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Batu Caves, one of Kuala Lumpur’s most frequented tourist attractions, is a limestone hill comprising three major caves and a number of smaller ones. Located approximately 11 kilometres to the north of Kuala Lumpur, this 100-year-old temple features idols and statues erected inside the main caves and around it. Incorporated with interior limestone formations said to be around 400 million years old, the temple is considered an important religious landmark by Hindus.
Cathedral Cave – the largest and most popular cavern in Batu Caves – houses several Hindu shrines beneath its 100-metre-high arched ceiling. At the foot of Batu Hill are two other cave temples – the Art Gallery Cave and Museum Cave – which houses numerous Hindu statues and paintings.
Batu Caves, Malaysia
- Temple History
- How To Reach The Temple
- Daily Poojas And Festivals
- Additional Information
The limestone forming Batu Caves is said to be around 400 million years old. Some of the cave entrances were used as shelters by the indigenous Temuan people (a tribe of Orang Asli).
As early as 1860, Chinese settlers began excavating guano for fertilising their vegetable patches. However, they became famous only after the limestone hills were recorded by colonial authorities including Daly and Syers as well as American Naturalist, William Hornaday in 1878.
Batu Caves was promoted as a place of worship by K. Thamboosamy Pillai, an Indian trader. He was inspired by the ‘vel’-shaped entrance of the main cave and was inspired to dedicate a temple to Lord Murugan within the caves. In 1890, Pillai, who also founded the Sri Mahamariamman Temple, Kuala Lumpur, installed the murti (consecrated statue) of Sri Murugan Swami in what is today known as the Temple Cave. Since 1892, the Thai Poosam festival in the Tamil month of Thai (which falls in late January/early February) has been celebrated there.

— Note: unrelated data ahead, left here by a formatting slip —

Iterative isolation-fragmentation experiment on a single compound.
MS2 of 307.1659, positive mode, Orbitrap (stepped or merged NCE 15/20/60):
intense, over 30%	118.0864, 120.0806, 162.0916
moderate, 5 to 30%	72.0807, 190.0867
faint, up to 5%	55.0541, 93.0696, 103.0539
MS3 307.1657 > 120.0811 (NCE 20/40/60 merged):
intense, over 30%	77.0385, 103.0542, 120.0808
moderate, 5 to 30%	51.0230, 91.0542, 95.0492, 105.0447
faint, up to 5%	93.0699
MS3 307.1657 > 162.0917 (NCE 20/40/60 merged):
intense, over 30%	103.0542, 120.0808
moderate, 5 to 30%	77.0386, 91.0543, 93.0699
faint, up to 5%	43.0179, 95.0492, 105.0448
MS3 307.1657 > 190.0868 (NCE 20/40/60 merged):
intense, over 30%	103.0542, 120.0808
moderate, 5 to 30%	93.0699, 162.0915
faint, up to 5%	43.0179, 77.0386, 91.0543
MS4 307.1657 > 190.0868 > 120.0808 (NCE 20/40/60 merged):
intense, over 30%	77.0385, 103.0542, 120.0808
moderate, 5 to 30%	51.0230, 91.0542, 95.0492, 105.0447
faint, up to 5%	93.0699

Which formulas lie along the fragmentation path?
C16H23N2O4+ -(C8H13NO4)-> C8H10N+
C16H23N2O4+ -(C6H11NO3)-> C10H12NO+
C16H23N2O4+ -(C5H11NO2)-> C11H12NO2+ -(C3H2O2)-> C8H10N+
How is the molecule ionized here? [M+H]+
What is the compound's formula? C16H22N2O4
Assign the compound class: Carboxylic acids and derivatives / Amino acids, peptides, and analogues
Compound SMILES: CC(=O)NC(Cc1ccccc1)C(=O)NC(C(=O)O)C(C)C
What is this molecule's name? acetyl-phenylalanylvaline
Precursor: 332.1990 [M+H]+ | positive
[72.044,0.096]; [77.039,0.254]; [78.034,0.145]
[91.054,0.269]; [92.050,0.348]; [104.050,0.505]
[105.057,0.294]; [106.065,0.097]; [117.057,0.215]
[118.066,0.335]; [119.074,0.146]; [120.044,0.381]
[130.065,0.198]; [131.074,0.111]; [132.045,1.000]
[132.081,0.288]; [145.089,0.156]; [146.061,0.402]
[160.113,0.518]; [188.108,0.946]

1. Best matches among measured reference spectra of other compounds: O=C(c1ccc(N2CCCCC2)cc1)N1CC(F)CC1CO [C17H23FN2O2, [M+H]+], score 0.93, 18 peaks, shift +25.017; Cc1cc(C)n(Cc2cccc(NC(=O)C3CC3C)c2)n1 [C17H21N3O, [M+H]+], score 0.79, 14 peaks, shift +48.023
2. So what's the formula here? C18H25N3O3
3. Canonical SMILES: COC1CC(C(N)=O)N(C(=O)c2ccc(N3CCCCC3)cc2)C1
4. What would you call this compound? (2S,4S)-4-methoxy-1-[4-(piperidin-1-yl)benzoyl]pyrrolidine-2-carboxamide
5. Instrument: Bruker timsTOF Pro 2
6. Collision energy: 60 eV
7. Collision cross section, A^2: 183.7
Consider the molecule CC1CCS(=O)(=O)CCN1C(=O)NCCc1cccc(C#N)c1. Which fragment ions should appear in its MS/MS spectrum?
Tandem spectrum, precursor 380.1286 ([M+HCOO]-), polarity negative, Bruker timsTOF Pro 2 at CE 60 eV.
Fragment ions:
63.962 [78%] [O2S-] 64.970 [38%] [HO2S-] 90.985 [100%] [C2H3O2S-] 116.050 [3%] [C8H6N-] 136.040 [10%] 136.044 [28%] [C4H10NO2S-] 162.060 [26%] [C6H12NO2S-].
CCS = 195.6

Wooden steps up to the Temple Cave were built in 1920 and have since been replaced by 272 concrete steps. Of the various cave temples that comprise the site, the largest and best known is the Temple Cave, so named because it houses several Hindu shrines beneath its high vaulted ceiling.
Rising almost 100 m above the ground, the Batu Caves temple complex consists of three main caves and a few smaller ones. The biggest, referred to as Cathedral Cave or Temple Cave, has a very high ceiling and features ornate Hindu shrines. To reach it, visitors must climb a steep flight of 272 steps.
At the base of the hill are two more cave temples, Art Gallery Cave and Museum Cave, both of which are full of Hindu statues and paintings. This complex was renovated and opened as the Cave Villa in 2008. Many of the shrines relate the story of Lord Murugan’s victory over the demon Soorapadman. An audio tour is available to visitors.
The Ramayana Cave is situated to the extreme left as one faces the sheer wall of the hill. On the way to the Ramayana Cave, there is a 15 m (50 ft) tall statue of Hanuman and a temple dedicated to Lord Hanuman, devotee and aide of Lord Rama. The consecration ceremony of the temple was held in November 2001.
The Ramayana Cave depicts the story of Rama in a chronicle manner along the irregular walls of the cave.
A 42.7-metre (140 ft) high statue of Lord Murugan was unveiled in January 2006, having taken 3 years to construct. It is the tallest Lord Murugan statue in the world.
By Car or Taxi
Batu Caves is accessible by car or taxi as it is situated beside the main highway of MRR2 in Batu Caves area.
There is also the KTM Komuter train service from KL Sentral to Batu Caves.
Monorail and Bus
From KL Sentral, take the monorail service to Titiwangsa station. Alight here and take the bus to Batu Caves.
Opening Hours: Daily, 06:00 – 21:00
Batu Caves is the focal point of the annual Hindu festival of Thaipusam, which attracts thousands of devotees and visitors. Usually held at the end of January, the procession begins on the evening before the Thai Poosam Festival at the Sri Mariamman Temple in KL city centre.
The procession more often than not, arrives at Batu Caves in the wee hours of the morning the next day; the entire celebration commences then and is a colorful event that lasts a total of eight hours. In the past the festival has attracted more than one million pilgrims, making it one of the largest gatherings in the world.
The other important Hindu temple in Kuala Lampur is the Sri Mahamariamman Temple. The Sri Mahamariamman Temple is Kuala Lumpur’s oldest Hindu temple. Founded in 1873, the magnificent temple sits on the edge of the Chinatown. This temple has been an important place of worship for all of the Indian immigrants ever since its existence and it is now an important cultural and national heritage site. The temple is extravagantly decorated with precious stones, gold and Spanish and Italian tiles in its design. The main half, which is for prayers, is richly decorated and it is where three shrines to different deities are located.